You know that old line about how some kids today don’t realize that Paul McCartney was in a band before Wings? I was going to begin this review by noting that some kids probably also don’t know Graham Nash was in a band before Crosby, Stills & Nash until it dawned on me that most kids today probably never heard of Nash or CSN, much less Nash’s earlier band the Hollies. The years do go by and just in case I’d forgotten that, the mailman recently delivered the Hollies’ 50 at Fifty. Yup, it’s been two whole decades since I bought the group’s 30th Anniversary Collection and a full half century since the band formed. I guess I’m not a teenager anymore.
In case you’re one of those who’s too young to remember, the Hollies entered the Rock and Roll Hall of Fame in 2010 on the basis of a large and terrific string of exuberant British Invasion pop hits from 1966 and 1967: “Look Through Any Window,” “Bus Stop,” “Stop Stop Stop,” “On a Carousel,” “Pay You Back with Interest” and “Carrie Ann” (the last of these reportedly an ode to Marianne Faithfull). They’re all on this chronologically arranged three-CD set, which also includes their three less noteworthy but highly successful hits from the early 70s: “Hey Ain’t Heavy, He’s My Brother,” “Long Cool Woman (In a Black Dress)” and “The Air That I Breathe.” Here, too, are such other early high points as “I’m Alive,” “Just One Look” and “Sorry Suzanne.”
Despite personnel changes over the years—including, of course, the loss of Graham Nash—the gorgeous three-part harmonies have remained intact and the group has managed to continue producing the occasional gem. The Hollies are probably one of the last groups you’d expect to cover Bruce Springsteen effectively, but their masterful vocalizing on “4th of July, Asbury Park (Sandy)” brings something new to the song. They also do a fine job with “Boulder to Birmingham,” a number you may know from Emmylou Harris’s recording.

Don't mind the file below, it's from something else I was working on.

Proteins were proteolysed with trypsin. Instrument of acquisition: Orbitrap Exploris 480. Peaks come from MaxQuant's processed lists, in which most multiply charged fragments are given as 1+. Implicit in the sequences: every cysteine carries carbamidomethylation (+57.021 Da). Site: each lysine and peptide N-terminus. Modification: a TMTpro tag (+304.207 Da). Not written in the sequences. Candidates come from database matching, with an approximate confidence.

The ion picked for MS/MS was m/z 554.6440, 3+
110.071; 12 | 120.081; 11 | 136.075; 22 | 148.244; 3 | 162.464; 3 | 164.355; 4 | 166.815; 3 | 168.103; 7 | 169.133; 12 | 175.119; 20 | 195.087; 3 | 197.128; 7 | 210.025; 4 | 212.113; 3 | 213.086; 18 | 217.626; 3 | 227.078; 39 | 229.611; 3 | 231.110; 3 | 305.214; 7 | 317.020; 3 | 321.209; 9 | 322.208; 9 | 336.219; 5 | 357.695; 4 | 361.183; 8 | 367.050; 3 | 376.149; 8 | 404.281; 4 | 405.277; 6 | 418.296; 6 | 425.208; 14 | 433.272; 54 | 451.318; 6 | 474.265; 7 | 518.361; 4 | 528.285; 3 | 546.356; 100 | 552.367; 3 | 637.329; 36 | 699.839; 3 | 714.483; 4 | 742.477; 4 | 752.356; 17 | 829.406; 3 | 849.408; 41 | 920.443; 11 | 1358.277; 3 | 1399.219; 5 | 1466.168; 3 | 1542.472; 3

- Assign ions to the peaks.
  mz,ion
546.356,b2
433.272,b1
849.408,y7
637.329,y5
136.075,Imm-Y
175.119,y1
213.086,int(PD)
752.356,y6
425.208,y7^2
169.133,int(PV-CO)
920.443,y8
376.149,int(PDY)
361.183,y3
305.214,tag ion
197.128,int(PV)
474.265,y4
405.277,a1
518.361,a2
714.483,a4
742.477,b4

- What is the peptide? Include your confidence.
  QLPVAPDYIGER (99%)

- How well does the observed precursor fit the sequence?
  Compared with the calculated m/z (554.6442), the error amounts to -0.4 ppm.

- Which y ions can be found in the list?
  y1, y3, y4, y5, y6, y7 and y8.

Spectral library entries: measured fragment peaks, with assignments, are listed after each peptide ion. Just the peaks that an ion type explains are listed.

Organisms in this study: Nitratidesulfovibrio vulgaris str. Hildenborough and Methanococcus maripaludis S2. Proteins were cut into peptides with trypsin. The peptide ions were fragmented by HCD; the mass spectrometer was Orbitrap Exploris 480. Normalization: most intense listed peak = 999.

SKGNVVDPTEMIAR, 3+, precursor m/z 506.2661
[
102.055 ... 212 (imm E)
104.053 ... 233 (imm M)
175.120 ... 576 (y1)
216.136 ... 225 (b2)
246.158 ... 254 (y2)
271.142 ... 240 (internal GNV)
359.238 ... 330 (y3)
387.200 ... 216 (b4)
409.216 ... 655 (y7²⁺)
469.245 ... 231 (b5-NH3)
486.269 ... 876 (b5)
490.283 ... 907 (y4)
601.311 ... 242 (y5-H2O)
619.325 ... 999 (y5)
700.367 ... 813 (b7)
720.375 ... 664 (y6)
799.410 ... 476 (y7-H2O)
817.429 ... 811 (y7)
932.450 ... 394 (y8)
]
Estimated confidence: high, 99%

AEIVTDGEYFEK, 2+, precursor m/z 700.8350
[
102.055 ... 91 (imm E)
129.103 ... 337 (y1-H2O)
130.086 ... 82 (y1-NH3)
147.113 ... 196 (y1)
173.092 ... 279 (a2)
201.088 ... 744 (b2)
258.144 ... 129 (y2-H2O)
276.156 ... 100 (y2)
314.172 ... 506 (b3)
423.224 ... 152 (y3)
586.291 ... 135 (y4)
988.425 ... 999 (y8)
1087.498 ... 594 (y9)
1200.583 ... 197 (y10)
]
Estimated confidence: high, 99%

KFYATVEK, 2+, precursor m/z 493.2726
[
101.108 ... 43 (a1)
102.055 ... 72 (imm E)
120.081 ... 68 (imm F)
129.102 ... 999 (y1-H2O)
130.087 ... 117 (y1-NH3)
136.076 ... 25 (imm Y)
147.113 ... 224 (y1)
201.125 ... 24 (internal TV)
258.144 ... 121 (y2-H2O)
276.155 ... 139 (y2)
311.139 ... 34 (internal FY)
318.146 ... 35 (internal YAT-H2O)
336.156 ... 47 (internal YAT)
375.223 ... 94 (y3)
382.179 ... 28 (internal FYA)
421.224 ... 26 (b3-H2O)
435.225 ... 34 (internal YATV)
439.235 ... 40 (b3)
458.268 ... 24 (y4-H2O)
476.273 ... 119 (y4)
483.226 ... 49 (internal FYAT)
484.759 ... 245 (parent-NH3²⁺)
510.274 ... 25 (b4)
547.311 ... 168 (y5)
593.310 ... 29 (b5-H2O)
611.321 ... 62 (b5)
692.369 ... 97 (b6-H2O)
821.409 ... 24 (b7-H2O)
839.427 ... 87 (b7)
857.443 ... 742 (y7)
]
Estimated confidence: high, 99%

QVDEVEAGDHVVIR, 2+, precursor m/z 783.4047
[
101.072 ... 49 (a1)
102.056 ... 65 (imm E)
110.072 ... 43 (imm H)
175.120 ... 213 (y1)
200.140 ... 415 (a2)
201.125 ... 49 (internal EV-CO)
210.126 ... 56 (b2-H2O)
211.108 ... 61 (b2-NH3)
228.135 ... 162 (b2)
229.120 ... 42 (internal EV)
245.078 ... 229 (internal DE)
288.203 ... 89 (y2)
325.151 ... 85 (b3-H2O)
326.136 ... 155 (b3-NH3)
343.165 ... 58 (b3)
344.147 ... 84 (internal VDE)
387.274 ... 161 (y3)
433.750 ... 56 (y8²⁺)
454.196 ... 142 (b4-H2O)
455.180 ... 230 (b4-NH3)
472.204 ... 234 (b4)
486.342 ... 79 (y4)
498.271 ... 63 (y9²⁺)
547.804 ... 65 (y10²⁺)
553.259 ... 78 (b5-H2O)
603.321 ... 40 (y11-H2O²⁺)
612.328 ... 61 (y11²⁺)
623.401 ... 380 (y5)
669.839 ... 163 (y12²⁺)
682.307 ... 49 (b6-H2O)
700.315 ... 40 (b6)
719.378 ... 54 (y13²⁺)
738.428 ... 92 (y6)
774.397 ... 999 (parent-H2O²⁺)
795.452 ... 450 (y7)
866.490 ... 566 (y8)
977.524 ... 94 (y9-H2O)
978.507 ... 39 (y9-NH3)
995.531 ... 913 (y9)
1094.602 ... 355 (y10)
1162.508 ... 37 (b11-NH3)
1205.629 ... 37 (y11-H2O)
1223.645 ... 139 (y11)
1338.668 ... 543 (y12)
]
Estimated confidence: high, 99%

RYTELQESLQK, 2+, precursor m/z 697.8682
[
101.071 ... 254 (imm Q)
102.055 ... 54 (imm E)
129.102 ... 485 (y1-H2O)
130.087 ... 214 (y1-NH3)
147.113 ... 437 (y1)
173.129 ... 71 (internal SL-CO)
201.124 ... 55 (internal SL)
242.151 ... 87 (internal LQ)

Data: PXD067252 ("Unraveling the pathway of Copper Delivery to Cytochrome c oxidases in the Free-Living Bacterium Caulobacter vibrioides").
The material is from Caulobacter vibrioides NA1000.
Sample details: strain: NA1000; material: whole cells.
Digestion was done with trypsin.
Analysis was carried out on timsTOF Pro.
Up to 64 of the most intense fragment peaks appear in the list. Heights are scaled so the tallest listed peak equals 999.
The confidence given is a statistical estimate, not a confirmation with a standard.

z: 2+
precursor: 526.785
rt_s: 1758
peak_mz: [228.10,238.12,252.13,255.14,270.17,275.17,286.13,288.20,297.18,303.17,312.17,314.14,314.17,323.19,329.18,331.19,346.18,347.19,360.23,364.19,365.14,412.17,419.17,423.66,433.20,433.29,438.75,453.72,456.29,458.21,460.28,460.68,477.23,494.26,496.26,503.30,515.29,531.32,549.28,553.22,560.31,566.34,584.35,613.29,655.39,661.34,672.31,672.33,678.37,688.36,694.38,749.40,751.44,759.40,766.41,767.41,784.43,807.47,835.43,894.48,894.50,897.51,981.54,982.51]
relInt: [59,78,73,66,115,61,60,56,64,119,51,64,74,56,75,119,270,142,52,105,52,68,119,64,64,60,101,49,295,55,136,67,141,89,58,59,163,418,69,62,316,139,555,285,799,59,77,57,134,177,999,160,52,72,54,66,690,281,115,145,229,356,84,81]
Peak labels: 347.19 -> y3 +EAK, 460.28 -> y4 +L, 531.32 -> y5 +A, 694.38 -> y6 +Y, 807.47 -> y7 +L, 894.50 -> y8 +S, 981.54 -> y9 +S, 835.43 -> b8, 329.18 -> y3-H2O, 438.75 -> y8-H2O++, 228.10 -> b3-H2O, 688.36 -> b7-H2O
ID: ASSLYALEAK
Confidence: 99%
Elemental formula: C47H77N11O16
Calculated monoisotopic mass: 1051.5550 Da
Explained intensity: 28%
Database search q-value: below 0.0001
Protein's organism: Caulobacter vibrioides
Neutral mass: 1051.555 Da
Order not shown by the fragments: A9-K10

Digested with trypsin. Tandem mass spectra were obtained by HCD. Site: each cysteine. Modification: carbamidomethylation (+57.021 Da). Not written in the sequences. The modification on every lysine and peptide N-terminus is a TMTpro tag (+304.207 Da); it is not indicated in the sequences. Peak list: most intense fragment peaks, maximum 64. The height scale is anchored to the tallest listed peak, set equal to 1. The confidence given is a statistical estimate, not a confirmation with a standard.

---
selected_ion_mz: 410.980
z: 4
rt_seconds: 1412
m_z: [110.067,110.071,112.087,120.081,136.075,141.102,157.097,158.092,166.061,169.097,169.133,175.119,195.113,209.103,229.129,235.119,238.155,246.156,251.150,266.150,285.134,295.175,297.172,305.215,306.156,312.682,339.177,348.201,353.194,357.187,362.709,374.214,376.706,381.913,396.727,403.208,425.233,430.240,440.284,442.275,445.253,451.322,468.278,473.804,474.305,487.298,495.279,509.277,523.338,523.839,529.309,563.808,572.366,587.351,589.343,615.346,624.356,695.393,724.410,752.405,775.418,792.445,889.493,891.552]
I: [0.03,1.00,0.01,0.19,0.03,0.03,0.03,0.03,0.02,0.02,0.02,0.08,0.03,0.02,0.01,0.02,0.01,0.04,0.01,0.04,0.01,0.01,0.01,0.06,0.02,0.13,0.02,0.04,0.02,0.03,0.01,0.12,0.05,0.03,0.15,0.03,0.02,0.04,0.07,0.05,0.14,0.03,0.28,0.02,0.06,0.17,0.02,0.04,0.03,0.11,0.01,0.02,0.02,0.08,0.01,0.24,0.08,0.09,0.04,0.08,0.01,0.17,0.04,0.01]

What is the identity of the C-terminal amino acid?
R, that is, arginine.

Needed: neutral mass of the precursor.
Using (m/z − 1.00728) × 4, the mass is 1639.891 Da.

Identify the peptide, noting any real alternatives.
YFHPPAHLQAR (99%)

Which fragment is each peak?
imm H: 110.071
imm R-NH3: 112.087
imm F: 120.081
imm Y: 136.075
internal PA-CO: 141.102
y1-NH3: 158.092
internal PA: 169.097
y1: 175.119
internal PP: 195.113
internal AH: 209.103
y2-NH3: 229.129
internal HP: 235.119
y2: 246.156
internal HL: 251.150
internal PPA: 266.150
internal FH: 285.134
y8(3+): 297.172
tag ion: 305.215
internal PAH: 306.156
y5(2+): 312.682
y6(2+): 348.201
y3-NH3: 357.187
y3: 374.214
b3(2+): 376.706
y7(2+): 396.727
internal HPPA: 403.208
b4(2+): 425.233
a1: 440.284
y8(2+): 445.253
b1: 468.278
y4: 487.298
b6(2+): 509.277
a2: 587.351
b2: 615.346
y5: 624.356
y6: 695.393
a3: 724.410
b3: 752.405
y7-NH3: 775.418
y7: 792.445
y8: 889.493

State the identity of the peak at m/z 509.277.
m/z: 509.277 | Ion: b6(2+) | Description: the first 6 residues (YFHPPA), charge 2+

There are some weak moments here, however. “King Midas in Reverse,” for example, is an only moderately successful 1967 attempt at keeping up with changing musical times, while “Jennifer Eccles” is almost fluffy enough to fit on a Partridge Family album. There’s also an overwrought latter-day live reading of “On a Carousel”; a new number, “Skylarks,” from the group’s latest lineup, which drowns under a surfeit of strings and clichéd lyrics; and “Soldier’s Song,” which is about as sappy as Bobby Goldsboro’s “Summer (The First Time)” and the Four Seasons’ “December 1963 (Oh, What a Night),” two tunes it echoes. Overall, though, there’s more good than bad here, even among the recent material.
Incidentally, nearly all of the vintage tracks appear in remastered versions from 1995, 1997 and 2003. Everything sounds great but, to my ears, not particularly greater than the recordings on 1993’s 30th Anniversary Collection. Then again, I may be missing some of the sonic subtleties, as my ears are even older than the oldest of the Hollies’ music.
Jeff Burger (byjeffburger.com) edited Leonard Cohen on Leonard Cohen: Interviews and Encounters and Springsteen on Springsteen: Interviews, Speeches, and Encounters, both published by Chicago Review Press.